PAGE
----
4. A few days after industry dinosaur and Universal president Doug Morris made snarling comments about suing YouTube because it’s an evil pirates’ cove of infringement, Warners announced a deal with YouTube whereby Warners would supply all of its music videos to YouTube and, most significantly, will grant a blanket license for individuals to post their own videos using Warners music on the site. Like the QTrax deal, money would come from advertising on YouTube pages where Warner content is posted. This is the first large-scale embrace that I know of by a Big Media company of amateur creators tinkering with its stuff. Of course, Warners will, at least hypothetically, make some money off of these amateur creations, but what else did you expect? “Remix culture”, at long last, has been legitimized, if only a little bit, by Big Media. Amazing.

If you’re feeling a little dazed by all this, join the club. And it’s going to get weirder, I’m sure, before it settles down to some sort of universally embraced stasis. Then again, it may never settle down. The world of internet music and video may just continue to get more diverse and entropic, and it will be up to you to figure out what paradigm suits you best. Which is far from the worst result I can think of.

Wednesday, September 13, 2006

9.13.06 Tale of Two Television Shows

[This article originally ran in the 9.14.06 issue of Metroland Magazine]

The increasingly bizarre culture wars we’re living through hit a new low on Sunday night with the airing of two television programs about 9/11.

First, CBS aired the 2002 Emmy award winning “9/11,” a brilliant documentary made by two French brothers who just happened to be filming a documentary about the life of a rookie firefighter in lower Manhattan on September 11, 2001. While filming the fire crew’s routine inspection of a street gas leak, the camera caught the first plane hitting the World Trade Center. The fire crew, with documentarian in tow, was the first responder at the scene. What transpires next is a raw, first person, you-are-there account of the terrible and tragic day. It is riveting, and it is real.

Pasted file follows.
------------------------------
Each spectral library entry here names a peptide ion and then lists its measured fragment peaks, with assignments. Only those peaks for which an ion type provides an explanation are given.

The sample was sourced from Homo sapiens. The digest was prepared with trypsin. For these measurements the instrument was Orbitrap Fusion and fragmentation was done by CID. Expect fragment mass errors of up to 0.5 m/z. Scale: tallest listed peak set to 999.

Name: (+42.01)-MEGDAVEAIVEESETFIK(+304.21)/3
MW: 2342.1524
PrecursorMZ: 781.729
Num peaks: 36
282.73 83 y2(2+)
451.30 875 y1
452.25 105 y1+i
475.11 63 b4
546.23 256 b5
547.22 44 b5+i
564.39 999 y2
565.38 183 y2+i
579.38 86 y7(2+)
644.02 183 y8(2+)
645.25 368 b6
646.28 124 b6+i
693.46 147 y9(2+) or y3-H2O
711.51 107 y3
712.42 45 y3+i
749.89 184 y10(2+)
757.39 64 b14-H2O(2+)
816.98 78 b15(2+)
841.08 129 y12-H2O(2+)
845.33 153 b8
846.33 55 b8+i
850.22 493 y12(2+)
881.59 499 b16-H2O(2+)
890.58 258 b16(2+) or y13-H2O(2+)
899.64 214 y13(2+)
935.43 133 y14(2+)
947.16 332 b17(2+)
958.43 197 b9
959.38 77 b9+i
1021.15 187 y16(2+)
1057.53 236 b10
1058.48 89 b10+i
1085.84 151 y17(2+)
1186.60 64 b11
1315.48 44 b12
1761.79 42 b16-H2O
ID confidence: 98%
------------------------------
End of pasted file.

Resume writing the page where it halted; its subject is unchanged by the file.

The week before the scheduled broadcast, dozens of CBS affiliates, mainly in the Midwest and the South, announced that they weren’t going to show “9/11.” Why? The stated reason was that the stations were afraid of being fined by the newly pumped-up and Jesused-up FCC because the film contained several profane words.

Think about this. I watched the part where the first plane hit. Several firefighters proclaimed “Oh shit!” Would any living, breathing person, standing on the street that day, no matter how pious, have had an appreciably different reaction? This is indecent?

The stations that pulled the show are not only cowards; they are liars. What the stations were reacting to was an email and letter writing campaign by extreme religious fundamentalists, so-called Christians who have been battering the FCC and media outlets with absurd complaints about “dirty words” for years. With their discovery of the internet, their campaigns have intensified. In 2000 and 2001, the FCC received less than 350 indecency complaints from the public. In 2004, there were more than a million, and 99.8% of them were filed through religious fundamentalist action groups.